Posts Tagged ‘mercy’

tentWe don’t cry out much anymore. I mean, if I cried out from that deepest place, I’d probably be put in a straitjacket. So much. Just started pulling out of muck and felt a bit of hope again, then another disappointment, another unexpected challenge. I understand why people drown. Too much water.

Out of the depths I cry to you, Lord;
     Lord, hear my voice.
Let your ears be attentive
    to my cry for mercy. . .
I wait for the Lord, my whole being waits,
    and in his word I put my hope.
I wait for the Lord
    more than watchmen wait for the morning,
    more than watchmen wait for the morning. [Psalm 130:1-2, 5-6]

I have my faith. Relax.

But I am crying out, down in that private place only God knows about; the place I reserve for tear collecting, the place I hide, the place I wait. No one can really tell. It’s small and protected. Like a fantasy tale, that place changes shape depending on my state of heart. Sometimes, like today, it’s covered in sound absorbing quilts. Not a black hole yet.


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I’m getting stuck in 2nd Peter Two. Holy Moly. Do I know any of these people? I keep checking back to the first verses, “they” this and “they” that; who are “they” who are on the short end of Peter’s wrathful indignation? False prophets, false teachers, and heretics! Whoa!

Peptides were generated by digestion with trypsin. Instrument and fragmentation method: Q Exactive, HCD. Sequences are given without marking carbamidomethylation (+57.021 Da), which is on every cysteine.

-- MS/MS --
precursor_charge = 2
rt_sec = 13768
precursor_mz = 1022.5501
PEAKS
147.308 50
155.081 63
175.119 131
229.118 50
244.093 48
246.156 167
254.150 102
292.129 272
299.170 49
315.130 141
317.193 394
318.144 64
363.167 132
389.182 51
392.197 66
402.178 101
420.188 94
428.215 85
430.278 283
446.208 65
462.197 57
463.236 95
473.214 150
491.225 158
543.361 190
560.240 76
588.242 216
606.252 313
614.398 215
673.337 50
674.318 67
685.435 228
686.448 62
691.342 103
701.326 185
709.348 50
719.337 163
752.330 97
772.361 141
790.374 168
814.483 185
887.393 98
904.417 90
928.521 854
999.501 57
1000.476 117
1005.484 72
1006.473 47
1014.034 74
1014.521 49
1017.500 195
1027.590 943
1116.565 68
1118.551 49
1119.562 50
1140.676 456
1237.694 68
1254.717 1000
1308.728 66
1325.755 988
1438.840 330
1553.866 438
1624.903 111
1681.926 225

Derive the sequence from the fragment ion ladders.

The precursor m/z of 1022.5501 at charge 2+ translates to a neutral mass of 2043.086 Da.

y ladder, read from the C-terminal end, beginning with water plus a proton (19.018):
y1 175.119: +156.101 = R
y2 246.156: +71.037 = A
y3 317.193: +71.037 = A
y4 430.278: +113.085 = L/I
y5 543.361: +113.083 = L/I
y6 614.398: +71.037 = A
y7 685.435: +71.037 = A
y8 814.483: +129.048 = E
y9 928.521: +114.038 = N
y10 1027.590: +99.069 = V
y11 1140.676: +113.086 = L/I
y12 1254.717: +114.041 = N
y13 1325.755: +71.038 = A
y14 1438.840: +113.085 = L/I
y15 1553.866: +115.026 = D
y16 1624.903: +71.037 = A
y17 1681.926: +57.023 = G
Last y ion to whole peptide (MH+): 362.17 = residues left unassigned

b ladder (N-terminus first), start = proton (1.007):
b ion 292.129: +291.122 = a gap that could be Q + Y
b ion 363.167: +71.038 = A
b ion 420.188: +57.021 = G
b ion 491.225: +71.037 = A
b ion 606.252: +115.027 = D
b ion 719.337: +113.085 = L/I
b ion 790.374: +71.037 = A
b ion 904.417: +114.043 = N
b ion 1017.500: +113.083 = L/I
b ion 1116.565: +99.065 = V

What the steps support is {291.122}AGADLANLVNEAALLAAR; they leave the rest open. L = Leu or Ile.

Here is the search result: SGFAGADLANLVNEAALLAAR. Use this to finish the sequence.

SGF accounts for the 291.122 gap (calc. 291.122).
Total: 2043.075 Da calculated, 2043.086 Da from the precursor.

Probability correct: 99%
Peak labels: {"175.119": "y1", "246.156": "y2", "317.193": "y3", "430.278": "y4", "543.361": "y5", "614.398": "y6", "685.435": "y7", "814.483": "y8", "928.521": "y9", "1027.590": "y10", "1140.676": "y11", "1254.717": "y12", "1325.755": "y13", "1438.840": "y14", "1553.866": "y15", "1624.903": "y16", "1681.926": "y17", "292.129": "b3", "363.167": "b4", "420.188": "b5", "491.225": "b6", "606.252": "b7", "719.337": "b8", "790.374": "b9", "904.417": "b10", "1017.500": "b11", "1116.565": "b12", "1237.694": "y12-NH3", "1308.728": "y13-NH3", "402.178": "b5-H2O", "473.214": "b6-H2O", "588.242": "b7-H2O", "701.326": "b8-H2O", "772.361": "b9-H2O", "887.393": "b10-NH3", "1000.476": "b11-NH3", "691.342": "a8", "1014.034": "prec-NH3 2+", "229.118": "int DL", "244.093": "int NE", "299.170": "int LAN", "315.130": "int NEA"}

II Peter 2:10b,12a,17a
Bold and arrogant, they are not afraid to heap abuse on celestial beings; . . . these people blaspheme in matters they do not understand. . . .These people are springs without water and mists driven by a storm.

Peter is writing some strong stuff here and although I do not take him lightly, how do I apply this chapter to my own life now? Who are “these” people in my world?

Some time ago, there were folks who attacked Rob Bell for his book, Love Wins in public places like television shows, Facebook, blogs, and magazine articles. They reviled the author (and his family) and called him a number of names, of which heretic was intentionally the most inflammatory.

Just looking at Peter’s use of the word heretic shows it to be a compelling word that carries lots of emotional baggage. Interestingly enough, a modern day dictionary is less provocative. Heretic is defined as someone who “has opinions contrary to those accepted by his church and/or one who rejects doctrines proscribed by the church,” or “one who doesn’t conform to established attitudes, doctrines, or principles.” That doesn’t sound so bad; gives me pictures of those “Wild West” Americans or even the Pilgrims who left England for religious freedom.